Funny how God works
Podcast: The intro music is a special contribution by Music For Podcasts by Lee Rosevere (http://freemusicarchive.org/music/Lee_Rosevere/)
Blog post available at PrMarlon.com
God introduces Himself as 'El Shaddai, Almighty God. It is interesting that the places in Genesis where the name Shaddai appears are in the context of birth, blessings and fertility (Genesis 17:1; 28:3; 35:11; 43:14; 48:3; 49:25). Moses mentions this in Exodus 6:3 giving us the idea that God had appeared to the patriarchs as 'El Shaddai, the God of promise, while now in the time of fulfillment of the promise He has made Himself known as YHWH, the God of history. (Doukhan, Jacques. Genesis. Nampa, ID, Pacific Press Publishing Association, 2016. p236)
Another interesting fact about the name 'El Shaddai is that it appears very often in the book of Job (31 times!) as compared to the rest of the Old Testament (17 times). Even though in the book of Job the denominative 'El is missing, meaning Almighty, as opposed to God Almighty, which for all practical reasons still mean the same thing. I mention this detail because it supports a connection of this name/tittle of God with a theology of hope in a state of hopelessness, a longing for God to fulfill His promise. (ibid.)
Walk before Me and be blameless.
When God tells Abram to walk before Him the verb used is the same used in Genesis 12:1 when God calls Abram to "go" (get out) from his country, family etc. Even though the verb used here (Genesis 17:1) is the same as the one used when God first called Abram (Genesis 12:1) the verb form is different. The verb "halak" can be translated as "go" or "walk" (or traverse, bring, carry, lead, etc. depending on the form), and the form used on Genesis 17 is the same as the one used with reference to Enoch (Genesis 5:24) and Noah (Genesis 6:9) who are both described as having "walked with God." Genesis 17:1 is similar to Genesis 6:9 because both passages also have the word "tamiym" (perfect, blameless, complete, undefiled, etc.).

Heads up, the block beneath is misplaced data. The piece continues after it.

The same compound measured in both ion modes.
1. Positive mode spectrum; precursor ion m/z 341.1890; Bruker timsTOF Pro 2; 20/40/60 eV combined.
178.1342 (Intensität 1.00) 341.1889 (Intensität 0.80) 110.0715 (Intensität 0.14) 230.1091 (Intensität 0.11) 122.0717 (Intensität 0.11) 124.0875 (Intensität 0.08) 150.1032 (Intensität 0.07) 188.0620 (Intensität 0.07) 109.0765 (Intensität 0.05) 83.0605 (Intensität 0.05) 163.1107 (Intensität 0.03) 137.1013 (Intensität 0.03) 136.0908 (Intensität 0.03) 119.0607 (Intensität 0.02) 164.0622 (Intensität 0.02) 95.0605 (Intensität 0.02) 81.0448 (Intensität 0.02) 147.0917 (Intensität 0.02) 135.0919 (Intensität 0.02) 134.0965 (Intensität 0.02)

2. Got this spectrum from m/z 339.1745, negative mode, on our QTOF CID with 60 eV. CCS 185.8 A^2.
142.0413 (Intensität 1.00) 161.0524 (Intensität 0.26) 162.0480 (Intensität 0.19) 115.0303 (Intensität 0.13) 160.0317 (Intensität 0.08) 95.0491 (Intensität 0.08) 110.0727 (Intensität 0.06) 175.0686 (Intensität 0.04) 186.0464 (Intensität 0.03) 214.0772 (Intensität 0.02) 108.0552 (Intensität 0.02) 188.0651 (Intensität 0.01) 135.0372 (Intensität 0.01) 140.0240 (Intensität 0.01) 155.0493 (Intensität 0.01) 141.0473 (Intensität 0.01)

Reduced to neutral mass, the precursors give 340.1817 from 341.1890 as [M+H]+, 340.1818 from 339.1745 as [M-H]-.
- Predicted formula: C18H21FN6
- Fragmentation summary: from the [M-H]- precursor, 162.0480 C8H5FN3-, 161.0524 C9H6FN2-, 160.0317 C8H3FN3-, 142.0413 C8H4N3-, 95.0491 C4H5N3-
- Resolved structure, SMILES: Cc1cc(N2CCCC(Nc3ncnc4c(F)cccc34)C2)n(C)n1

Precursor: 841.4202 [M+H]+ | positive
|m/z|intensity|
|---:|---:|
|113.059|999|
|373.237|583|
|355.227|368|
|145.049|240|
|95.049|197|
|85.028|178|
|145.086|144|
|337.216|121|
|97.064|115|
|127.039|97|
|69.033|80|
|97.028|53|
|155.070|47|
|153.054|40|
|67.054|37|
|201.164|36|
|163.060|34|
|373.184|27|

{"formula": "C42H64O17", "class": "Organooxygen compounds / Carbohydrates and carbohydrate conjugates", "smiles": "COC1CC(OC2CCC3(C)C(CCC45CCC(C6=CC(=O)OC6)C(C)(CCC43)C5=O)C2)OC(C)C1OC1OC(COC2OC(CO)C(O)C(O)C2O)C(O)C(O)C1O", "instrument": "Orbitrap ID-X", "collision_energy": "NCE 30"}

Noah, like Enoch, walks "with God," however Abram is told to "walk before" God. With Enoch and Noah we have the mental picture of God walking by their side, while with Abram we imagine the invisible God behind him, like a shepherd guiding his sheep (Genesis 48:15).
God makes a promise to Abram using language that echoes the promise made in Genesis 15:1 (i.e. multiply, exceedingly), upon hearing this Abram falls on his face as a physical expression of profound reverence before God. The promise God makes to Abram refers to the future, God will make him exceedingly fruitful, and God changes his name to indicate this.
No longer shall your name be called Abram, but your name shall be Abraham; for I have made you a father of many nations. ~ God (Genesis 17:5)
According to Dr. Doukhan, the promise expands into a covenant that has stylistic connections to the first messianic prophecy (Genesis 3:15) suggesting that the covenant with Abram concerns more than a promise of numerous offspring, it includes a spiritual promise of salvation for all the peoples of the world. (ibid.)
There is a lot that has been written about circumcision. I do not want to go too deeply into this topic so I will summarize my personal understanding of it.
Circumcision was not invented at this point, it already existed in the Ancient Near East ( in Egypt, and among the Canaanites, and Arabs). Here God gives circumcision a new meaning and the text suggests some connection to the sacrificial system and even the Passover.
However, what I wish to highlight is that whenever an Israelite circumcised a child it reflected the parents' faith in God's promise, as well as a commitment to partner with God in effecting His plan of salvation for the world. Meaning, they believed that one day the Messiah would be born! The circumcision reminded them that the Savior would be born from among them. Childbearing was not about just numbers but about a mission, a partnership with God to bless the world.
Abraham received a new name, he had an "h" added to his name, but he is not the only one who is getting a new name, Sarai also gets an "h" added to her name.
As for Sarai your wife, you shall not call her name Sarai, but Sarah shall be her name. ~God (Genesis 17:15b)